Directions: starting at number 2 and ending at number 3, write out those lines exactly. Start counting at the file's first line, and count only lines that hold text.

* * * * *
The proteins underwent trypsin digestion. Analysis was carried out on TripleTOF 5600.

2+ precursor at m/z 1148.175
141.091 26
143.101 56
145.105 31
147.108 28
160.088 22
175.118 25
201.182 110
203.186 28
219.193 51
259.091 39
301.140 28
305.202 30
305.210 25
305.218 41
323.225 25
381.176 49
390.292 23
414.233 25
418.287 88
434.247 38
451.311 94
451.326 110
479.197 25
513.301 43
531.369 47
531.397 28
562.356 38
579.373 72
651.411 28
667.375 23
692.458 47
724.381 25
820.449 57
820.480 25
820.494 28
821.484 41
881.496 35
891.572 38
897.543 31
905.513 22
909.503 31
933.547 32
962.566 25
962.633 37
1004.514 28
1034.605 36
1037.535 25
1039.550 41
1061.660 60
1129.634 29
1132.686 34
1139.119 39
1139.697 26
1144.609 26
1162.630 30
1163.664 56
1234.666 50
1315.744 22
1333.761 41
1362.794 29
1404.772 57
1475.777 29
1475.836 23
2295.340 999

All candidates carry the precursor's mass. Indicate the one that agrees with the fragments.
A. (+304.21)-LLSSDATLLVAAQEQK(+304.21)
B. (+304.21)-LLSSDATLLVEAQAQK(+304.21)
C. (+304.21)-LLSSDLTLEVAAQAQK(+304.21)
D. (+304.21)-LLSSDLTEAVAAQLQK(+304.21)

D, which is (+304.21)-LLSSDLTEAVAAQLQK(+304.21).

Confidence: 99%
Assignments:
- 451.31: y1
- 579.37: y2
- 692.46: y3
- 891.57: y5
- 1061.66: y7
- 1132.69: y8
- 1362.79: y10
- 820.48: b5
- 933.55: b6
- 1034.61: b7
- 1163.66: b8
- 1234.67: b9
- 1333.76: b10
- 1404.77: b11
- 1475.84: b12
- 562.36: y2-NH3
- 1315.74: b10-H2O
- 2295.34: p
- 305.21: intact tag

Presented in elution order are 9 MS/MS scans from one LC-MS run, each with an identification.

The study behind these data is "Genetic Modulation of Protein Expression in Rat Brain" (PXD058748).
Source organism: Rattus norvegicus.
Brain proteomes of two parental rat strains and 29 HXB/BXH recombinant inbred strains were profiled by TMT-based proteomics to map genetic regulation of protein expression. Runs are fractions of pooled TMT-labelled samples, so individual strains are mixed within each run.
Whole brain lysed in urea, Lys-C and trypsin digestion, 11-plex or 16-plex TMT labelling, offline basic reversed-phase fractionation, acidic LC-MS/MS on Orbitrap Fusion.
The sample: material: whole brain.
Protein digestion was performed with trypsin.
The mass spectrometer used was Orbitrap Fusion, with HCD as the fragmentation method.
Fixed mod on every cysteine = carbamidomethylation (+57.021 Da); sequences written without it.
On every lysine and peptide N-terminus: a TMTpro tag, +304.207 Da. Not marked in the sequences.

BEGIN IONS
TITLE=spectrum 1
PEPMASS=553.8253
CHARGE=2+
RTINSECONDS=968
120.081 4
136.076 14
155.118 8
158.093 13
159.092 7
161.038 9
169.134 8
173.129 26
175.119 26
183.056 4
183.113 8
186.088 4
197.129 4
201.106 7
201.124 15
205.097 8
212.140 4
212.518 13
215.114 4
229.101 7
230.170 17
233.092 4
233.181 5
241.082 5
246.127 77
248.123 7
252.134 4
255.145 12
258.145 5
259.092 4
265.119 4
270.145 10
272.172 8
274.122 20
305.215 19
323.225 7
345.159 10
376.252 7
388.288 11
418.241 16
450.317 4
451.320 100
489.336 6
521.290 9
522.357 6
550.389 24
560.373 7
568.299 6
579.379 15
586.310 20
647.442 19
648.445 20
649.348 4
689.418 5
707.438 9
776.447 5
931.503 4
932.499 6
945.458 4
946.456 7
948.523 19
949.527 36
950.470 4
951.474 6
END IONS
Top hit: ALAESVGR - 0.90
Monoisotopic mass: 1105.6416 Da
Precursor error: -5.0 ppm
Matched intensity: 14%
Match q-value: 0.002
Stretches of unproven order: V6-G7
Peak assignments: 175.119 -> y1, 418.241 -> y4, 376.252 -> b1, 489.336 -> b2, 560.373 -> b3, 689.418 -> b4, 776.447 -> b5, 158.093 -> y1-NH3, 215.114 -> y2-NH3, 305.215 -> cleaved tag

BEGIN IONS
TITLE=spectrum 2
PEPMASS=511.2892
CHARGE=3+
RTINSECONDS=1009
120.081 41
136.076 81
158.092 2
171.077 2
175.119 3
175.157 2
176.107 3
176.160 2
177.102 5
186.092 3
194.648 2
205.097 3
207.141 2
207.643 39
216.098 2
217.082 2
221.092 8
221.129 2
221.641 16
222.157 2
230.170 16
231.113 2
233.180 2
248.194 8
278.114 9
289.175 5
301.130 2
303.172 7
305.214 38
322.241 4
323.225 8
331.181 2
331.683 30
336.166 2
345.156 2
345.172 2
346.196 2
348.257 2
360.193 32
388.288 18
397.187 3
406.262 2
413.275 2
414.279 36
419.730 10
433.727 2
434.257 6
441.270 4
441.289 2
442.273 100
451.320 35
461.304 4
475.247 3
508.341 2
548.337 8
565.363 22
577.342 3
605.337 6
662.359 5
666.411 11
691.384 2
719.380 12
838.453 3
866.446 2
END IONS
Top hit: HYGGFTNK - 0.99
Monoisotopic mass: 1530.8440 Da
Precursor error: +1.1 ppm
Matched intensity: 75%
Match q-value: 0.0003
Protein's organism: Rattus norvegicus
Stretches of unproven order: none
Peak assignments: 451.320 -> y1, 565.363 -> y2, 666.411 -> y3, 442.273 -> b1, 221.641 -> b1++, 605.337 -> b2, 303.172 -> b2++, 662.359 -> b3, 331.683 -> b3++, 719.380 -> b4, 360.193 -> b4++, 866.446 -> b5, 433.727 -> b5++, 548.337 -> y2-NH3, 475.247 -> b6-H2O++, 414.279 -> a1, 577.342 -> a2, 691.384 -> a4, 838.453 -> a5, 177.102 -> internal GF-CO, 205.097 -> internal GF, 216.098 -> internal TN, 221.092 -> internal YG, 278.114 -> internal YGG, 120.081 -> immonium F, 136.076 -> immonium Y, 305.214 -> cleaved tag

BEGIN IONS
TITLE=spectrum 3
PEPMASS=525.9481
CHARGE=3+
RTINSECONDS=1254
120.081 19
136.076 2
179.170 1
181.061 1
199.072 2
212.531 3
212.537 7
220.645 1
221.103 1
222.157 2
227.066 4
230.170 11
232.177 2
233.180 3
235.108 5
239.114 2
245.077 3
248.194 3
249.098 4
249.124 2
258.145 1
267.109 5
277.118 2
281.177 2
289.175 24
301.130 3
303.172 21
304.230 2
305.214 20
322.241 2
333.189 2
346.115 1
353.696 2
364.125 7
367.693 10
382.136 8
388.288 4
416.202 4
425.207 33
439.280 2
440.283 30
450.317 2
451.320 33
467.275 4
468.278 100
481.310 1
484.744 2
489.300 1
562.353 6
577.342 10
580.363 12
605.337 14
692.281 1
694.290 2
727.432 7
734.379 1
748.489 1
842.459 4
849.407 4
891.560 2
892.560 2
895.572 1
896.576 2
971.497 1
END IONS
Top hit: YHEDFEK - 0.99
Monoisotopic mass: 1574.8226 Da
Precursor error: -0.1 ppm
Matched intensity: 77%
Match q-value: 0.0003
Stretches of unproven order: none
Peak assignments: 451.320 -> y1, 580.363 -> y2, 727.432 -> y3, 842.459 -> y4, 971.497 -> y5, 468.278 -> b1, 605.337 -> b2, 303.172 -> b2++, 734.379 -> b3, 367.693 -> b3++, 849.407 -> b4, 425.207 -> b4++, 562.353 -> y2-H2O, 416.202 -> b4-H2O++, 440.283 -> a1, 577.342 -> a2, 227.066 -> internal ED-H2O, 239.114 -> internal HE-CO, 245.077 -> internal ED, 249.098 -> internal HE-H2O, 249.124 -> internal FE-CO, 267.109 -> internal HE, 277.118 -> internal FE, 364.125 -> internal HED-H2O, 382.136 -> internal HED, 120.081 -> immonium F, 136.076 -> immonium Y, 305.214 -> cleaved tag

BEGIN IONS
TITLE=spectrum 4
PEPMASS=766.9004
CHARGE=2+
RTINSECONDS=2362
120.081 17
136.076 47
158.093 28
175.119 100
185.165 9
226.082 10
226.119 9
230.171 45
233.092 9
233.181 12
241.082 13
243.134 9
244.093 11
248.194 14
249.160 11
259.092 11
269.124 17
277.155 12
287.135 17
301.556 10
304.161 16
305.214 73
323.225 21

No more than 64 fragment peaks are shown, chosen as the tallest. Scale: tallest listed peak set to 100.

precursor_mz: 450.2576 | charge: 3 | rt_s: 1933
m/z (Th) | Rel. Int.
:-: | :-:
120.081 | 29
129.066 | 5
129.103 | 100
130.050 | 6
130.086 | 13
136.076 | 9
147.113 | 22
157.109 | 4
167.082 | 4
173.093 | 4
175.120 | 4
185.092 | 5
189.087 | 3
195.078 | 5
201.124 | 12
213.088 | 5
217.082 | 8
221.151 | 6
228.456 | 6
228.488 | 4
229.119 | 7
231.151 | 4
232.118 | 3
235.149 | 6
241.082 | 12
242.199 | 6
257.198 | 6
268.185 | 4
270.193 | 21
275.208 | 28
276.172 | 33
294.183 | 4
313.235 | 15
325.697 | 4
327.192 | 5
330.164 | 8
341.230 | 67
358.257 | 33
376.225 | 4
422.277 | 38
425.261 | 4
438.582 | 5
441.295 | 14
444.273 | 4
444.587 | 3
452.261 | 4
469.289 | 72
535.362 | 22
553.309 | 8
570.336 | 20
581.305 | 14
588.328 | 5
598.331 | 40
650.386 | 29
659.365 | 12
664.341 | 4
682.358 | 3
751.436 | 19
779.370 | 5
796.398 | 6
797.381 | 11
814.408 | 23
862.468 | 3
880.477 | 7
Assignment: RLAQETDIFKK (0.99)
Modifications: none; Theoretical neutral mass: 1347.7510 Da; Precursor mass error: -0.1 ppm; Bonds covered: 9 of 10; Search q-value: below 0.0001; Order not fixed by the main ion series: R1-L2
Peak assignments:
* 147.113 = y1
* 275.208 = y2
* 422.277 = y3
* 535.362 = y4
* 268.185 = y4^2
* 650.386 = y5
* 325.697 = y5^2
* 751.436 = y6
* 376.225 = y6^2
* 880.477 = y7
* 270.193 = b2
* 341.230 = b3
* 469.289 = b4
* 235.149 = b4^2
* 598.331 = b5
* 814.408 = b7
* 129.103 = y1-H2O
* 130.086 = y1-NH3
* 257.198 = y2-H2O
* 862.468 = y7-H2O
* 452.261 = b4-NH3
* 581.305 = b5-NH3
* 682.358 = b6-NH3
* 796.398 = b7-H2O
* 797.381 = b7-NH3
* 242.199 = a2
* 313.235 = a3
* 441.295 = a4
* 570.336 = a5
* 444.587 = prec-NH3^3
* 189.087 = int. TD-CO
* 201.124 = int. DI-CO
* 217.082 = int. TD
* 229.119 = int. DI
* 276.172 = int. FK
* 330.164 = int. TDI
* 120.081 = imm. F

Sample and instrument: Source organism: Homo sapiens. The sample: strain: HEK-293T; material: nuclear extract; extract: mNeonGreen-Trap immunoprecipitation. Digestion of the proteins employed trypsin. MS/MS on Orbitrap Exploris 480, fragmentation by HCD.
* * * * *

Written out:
2+ precursor at m/z 1148.175
141.091 26